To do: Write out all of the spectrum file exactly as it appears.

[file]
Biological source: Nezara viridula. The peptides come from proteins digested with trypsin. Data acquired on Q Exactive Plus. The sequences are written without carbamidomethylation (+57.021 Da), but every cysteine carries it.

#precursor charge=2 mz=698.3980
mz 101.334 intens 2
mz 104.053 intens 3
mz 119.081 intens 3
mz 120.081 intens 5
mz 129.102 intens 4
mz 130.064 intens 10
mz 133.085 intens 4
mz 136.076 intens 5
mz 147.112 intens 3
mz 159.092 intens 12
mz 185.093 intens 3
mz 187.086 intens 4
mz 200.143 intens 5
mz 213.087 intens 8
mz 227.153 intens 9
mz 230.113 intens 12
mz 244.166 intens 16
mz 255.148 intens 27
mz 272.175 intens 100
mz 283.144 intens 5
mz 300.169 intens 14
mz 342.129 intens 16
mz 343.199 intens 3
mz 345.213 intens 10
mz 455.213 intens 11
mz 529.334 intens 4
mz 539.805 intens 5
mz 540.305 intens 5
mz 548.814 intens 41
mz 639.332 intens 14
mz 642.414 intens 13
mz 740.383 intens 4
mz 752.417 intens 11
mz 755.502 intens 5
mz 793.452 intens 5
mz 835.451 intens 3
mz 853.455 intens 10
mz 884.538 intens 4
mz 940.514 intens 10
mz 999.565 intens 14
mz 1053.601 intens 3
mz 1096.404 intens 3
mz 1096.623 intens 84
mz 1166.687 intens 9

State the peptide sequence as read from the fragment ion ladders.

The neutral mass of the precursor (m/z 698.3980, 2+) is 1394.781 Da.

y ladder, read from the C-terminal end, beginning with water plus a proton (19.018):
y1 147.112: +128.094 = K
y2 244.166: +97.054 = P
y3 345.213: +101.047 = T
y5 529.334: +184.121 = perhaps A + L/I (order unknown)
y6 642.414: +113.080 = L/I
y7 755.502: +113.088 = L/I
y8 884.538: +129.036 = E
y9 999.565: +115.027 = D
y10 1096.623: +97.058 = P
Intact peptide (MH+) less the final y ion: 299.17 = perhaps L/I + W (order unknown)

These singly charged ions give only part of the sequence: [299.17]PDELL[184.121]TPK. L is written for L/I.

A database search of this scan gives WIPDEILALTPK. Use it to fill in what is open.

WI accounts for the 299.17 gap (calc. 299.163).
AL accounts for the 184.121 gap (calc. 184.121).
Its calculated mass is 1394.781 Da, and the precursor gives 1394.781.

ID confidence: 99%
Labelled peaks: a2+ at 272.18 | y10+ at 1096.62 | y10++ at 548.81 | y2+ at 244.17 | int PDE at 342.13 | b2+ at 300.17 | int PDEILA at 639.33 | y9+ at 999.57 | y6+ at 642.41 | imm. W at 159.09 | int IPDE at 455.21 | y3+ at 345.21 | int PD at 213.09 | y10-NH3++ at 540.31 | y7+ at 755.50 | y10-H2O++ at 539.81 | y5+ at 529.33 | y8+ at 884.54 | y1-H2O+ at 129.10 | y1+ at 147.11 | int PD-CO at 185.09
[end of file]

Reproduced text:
Biological source: Nezara viridula. The peptides come from proteins digested with trypsin. Data acquired on Q Exactive Plus. The sequences are written without carbamidomethylation (+57.021 Da), but every cysteine carries it.

#precursor charge=2 mz=698.3980
mz 101.334 intens 2
mz 104.053 intens 3
mz 119.081 intens 3
mz 120.081 intens 5
mz 129.102 intens 4
mz 130.064 intens 10
mz 133.085 intens 4
mz 136.076 intens 5
mz 147.112 intens 3
mz 159.092 intens 12
mz 185.093 intens 3
mz 187.086 intens 4
mz 200.143 intens 5
mz 213.087 intens 8
mz 227.153 intens 9
mz 230.113 intens 12
mz 244.166 intens 16
mz 255.148 intens 27
mz 272.175 intens 100
mz 283.144 intens 5
mz 300.169 intens 14
mz 342.129 intens 16
mz 343.199 intens 3
mz 345.213 intens 10
mz 455.213 intens 11
mz 529.334 intens 4
mz 539.805 intens 5
mz 540.305 intens 5
mz 548.814 intens 41
mz 639.332 intens 14
mz 642.414 intens 13
mz 740.383 intens 4
mz 752.417 intens 11
mz 755.502 intens 5
mz 793.452 intens 5
mz 835.451 intens 3
mz 853.455 intens 10
mz 884.538 intens 4
mz 940.514 intens 10
mz 999.565 intens 14
mz 1053.601 intens 3
mz 1096.404 intens 3
mz 1096.623 intens 84
mz 1166.687 intens 9

State the peptide sequence as read from the fragment ion ladders.

The neutral mass of the precursor (m/z 698.3980, 2+) is 1394.781 Da.

y ladder, read from the C-terminal end, beginning with water plus a proton (19.018):
y1 147.112: +128.094 = K
y2 244.166: +97.054 = P
y3 345.213: +101.047 = T
y5 529.334: +184.121 = perhaps A + L/I (order unknown)
y6 642.414: +113.080 = L/I
y7 755.502: +113.088 = L/I
y8 884.538: +129.036 = E
y9 999.565: +115.027 = D
y10 1096.623: +97.058 = P
Intact peptide (MH+) less the final y ion: 299.17 = perhaps L/I + W (order unknown)

These singly charged ions give only part of the sequence: [299.17]PDELL[184.121]TPK. L is written for L/I.

A database search of this scan gives WIPDEILALTPK. Use it to fill in what is open.

WI accounts for the 299.17 gap (calc. 299.163).
AL accounts for the 184.121 gap (calc. 184.121).
Its calculated mass is 1394.781 Da, and the precursor gives 1394.781.

ID confidence: 99%
Labelled peaks: a2+ at 272.18 | y10+ at 1096.62 | y10++ at 548.81 | y2+ at 244.17 | int PDE at 342.13 | b2+ at 300.17 | int PDEILA at 639.33 | y9+ at 999.57 | y6+ at 642.41 | imm. W at 159.09 | int IPDE at 455.21 | y3+ at 345.21 | int PD at 213.09 | y10-NH3++ at 540.31 | y7+ at 755.50 | y10-H2O++ at 539.81 | y5+ at 529.33 | y8+ at 884.54 | y1-H2O+ at 129.10 | y1+ at 147.11 | int PD-CO at 185.09